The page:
By the Numbers: The Top Shelters on the Appalachian Trail
Although tents are the traditional means of shelter in the backcountry, a variety of alternative shelter systems are used by long-distance hikers on the Appalachian Trail, including hammocks, tarps, and bivy sacks. In my “Hammock, Tent or Tarp?” flowchart, I outlined some considerations for the best sleep systems to use in different situations. For example, hammocks are impractical if hiking with a significant other or when camping in the desert, but for a solo hiker on the AT, neither of these considerations would be an issue. Tents can be problematic at overly crowded campsites or in steep areas, but for southbound or flip-flop thru-hikers, this would not pose as much of a problem as it would for northbounders setting out in the peak season. Unlike other backcountry campsites, most on the AT include three-sided shelters or “lean-to’s” such that some hikers do not even bring their own shelter at all.
Clearly, even for long-distance hikers on the AT, there are many conditions and preferences to consider in choosing a shelter system, but prospective hikers may be wondering what shelter systems are the most popular choice on the AT.
To answer this question, we surveyed 80 former thru-hikers and 24 section hikers on the shelter system they used and how happy they were with their choice.
The vast majority of hikers used tents, and hammocks were the second most common sleep system. A few hikers brought both a tent and a hammock, just a tarp, a bivy sack, or no shelter at all.
The most popular tent brand was Big Agnes, used by 48% of tenters, and the most popular models were from their Fly Creek UL series.
Hennessy was the most popular hammock brand, used by 39% of hammockers (no particular model was especially popular).
Most hikers (82%) who used a tarp only opted for the Henry Shire Tarptent.
Only 1 hiker in our sample used a bivy sack (homemade), and only one brought no shelter at all (relying on vacancy in the lean-to’s).
Why do some hikers choose tents, others hammocks, and others tarps or bivy sacks?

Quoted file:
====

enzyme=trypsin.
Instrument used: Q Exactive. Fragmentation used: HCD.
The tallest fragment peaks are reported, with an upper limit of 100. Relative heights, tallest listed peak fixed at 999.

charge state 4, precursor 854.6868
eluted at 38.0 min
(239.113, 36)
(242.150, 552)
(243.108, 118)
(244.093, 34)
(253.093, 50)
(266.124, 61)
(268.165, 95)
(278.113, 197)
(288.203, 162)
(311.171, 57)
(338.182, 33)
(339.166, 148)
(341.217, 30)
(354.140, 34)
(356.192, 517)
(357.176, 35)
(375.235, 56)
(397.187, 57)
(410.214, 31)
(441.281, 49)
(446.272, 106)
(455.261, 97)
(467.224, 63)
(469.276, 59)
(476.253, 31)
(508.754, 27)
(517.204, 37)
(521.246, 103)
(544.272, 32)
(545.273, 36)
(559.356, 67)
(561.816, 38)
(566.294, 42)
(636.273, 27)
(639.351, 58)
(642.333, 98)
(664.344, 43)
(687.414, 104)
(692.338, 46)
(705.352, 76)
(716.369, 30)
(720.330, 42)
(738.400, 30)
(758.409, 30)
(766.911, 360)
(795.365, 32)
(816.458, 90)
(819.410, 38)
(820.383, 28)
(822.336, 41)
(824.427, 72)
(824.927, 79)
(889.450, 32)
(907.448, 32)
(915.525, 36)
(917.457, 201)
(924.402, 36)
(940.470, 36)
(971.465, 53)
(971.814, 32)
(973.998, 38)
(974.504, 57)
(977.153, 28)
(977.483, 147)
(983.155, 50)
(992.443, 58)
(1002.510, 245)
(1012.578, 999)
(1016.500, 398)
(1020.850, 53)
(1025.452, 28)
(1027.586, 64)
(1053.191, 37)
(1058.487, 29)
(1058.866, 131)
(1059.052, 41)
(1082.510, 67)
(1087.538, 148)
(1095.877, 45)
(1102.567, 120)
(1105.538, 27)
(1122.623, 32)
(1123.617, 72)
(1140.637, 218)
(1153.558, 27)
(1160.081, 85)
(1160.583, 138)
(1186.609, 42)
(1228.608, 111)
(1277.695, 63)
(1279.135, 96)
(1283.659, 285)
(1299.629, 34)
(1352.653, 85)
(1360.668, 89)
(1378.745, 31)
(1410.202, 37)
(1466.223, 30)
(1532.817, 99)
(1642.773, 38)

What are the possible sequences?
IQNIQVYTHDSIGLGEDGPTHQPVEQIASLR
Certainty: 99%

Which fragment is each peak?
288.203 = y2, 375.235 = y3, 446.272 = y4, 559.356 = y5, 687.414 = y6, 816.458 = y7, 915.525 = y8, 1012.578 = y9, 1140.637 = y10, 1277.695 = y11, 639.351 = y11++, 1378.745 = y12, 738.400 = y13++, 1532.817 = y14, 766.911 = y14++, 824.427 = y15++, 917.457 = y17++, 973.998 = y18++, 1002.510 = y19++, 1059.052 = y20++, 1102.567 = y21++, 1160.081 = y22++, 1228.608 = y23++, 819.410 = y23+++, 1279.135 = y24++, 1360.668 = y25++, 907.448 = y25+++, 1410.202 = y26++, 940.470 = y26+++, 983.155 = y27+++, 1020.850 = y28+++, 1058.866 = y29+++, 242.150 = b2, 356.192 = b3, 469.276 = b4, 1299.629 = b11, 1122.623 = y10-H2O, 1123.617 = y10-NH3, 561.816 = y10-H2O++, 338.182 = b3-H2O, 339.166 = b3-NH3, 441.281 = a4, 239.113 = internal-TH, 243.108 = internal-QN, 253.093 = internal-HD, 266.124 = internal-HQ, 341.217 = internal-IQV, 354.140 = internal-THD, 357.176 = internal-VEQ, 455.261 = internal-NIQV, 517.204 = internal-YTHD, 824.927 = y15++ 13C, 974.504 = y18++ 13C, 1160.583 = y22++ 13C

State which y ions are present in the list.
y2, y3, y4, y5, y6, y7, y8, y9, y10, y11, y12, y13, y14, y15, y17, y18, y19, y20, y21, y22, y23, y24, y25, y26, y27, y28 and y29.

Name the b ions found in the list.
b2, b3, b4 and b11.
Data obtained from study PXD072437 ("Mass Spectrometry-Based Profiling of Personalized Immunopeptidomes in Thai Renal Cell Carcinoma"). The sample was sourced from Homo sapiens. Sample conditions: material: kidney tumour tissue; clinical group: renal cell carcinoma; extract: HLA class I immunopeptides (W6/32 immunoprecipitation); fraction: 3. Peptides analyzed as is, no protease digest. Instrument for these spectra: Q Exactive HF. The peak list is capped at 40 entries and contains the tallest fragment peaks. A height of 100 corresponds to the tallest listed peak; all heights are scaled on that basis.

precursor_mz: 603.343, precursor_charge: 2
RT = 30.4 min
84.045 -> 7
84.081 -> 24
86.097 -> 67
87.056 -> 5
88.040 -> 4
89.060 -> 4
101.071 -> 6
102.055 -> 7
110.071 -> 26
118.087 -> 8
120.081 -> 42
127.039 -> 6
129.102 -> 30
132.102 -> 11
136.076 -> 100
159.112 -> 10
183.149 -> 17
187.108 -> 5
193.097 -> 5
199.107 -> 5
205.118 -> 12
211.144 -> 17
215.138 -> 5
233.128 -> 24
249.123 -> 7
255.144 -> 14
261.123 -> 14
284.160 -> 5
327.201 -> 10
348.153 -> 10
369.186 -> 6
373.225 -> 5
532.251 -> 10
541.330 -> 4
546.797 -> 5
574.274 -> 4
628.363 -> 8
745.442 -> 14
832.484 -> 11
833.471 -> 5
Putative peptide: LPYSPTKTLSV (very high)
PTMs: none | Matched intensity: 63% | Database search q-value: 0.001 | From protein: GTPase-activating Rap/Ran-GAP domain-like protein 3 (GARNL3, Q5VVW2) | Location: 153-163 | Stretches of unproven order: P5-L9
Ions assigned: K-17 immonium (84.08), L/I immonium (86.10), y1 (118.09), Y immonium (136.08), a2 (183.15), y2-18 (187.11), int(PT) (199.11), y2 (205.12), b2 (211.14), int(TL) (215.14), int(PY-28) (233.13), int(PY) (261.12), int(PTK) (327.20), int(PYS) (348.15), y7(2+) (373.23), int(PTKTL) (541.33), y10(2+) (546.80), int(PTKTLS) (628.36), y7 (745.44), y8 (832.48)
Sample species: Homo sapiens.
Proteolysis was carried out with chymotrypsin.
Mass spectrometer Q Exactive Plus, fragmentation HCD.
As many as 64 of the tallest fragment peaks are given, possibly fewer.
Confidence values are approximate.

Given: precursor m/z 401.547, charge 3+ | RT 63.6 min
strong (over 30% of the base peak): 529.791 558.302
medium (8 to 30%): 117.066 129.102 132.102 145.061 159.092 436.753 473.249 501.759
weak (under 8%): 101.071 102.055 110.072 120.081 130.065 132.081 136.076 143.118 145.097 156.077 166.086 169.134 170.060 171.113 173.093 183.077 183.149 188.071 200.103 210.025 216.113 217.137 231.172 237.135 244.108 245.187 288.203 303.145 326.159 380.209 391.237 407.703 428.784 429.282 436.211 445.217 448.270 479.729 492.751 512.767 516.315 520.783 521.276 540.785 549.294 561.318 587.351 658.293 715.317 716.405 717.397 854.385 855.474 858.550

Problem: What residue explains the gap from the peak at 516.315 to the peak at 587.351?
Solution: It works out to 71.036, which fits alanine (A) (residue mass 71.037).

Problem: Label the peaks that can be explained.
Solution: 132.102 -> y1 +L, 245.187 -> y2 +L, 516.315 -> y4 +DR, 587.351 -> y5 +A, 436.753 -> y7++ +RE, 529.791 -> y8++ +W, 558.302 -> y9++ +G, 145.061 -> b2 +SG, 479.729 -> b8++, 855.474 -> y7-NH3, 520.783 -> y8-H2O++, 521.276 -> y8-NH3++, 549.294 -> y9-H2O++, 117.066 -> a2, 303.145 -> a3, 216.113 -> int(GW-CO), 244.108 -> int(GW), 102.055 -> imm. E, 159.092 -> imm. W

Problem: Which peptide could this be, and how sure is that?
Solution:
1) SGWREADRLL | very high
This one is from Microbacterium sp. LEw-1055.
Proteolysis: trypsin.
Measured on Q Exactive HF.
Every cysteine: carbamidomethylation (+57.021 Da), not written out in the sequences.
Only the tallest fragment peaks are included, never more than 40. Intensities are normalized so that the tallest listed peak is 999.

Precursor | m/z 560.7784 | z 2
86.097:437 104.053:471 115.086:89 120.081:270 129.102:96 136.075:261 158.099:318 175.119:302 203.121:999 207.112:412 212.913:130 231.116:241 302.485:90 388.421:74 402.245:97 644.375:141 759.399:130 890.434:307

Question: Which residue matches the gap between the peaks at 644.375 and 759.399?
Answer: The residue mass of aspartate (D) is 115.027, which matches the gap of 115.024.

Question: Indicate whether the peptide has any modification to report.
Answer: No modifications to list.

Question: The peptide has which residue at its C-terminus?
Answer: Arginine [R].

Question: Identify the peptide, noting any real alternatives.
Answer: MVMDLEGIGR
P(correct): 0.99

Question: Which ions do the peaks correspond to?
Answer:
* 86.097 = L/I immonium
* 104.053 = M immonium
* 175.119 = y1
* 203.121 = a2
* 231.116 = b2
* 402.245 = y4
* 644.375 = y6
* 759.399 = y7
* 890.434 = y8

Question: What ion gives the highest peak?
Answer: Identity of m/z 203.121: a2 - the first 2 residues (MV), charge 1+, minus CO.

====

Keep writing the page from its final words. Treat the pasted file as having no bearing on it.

Our survey showed no differences between section hikers and thru-hikers regarding choice of sleep system.1 We also found no differences in satisfaction based on sleep system type; most hikers (92%) across all shelter types were happy with their choice.2 So, it does not seem that a particular shelter type is better for longer hikes or in a different section of the AT.
Related reading: The Best Backpacking Tents of 2017
Recommendations for prospective hikers
The variety of shelters used by AT long-distance hikers, and their general satisfaction with their choices, suggests that different shelter types are optimal for different individuals. Because of the overwhelming popularity of tents, especially Big Agnes models, they are probably a good option for hikers with limited experience who are unsure what shelter system works best for them. That said, I also recommend that novice hikers walk themselves through the flowchart before making a decision.
More AT by the Numbers
Many thanks to Zach Davis for creating and conducting this survey and to all 104 hikers who participated!
Notes for the nerds
- A chi-square test of independent samples showed no difference in sleep system choice by distance hiked (X2 = 7.31, p = .063).
- A chi-square test of independent samples showed no difference in sleep system satisfaction by sleep system type (X2 = 4.84, p = .183).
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I really enjoy the AT by the Numbers series. Next Stoves or Food. Keep up the good work.
I think you should differentiate between tarps, tarptents, and tents. If you want to lump tarptents and tents, that makes sense, but the difference between a tarptent and a tarp is astronomical. I used a tarptent myself, loved it, and my buddy had just a tarp. Literally a sheet of polyester strung A-frame style above him. He was devoured by mosquitoes and had to buy a hammock to save his sanity.
Thank you for all this research! It’s been fascinating to see what has ultimately worked for others. I hope you shared the results of the footwear study, particularly the dissatisfaction with the Cascadia 10’s, with the folks at Brooks. While I do not use that brand, I think the results from a scientific study will (hopefully) let them know that their customers do not appreciate the tampering with a proven system! I find it disheartening to go back for a return purchase of a product that I had been extremely satisfied with, only to find that the manufacturer has abandoned the fit, quality, style, etc.
Keep up the good work!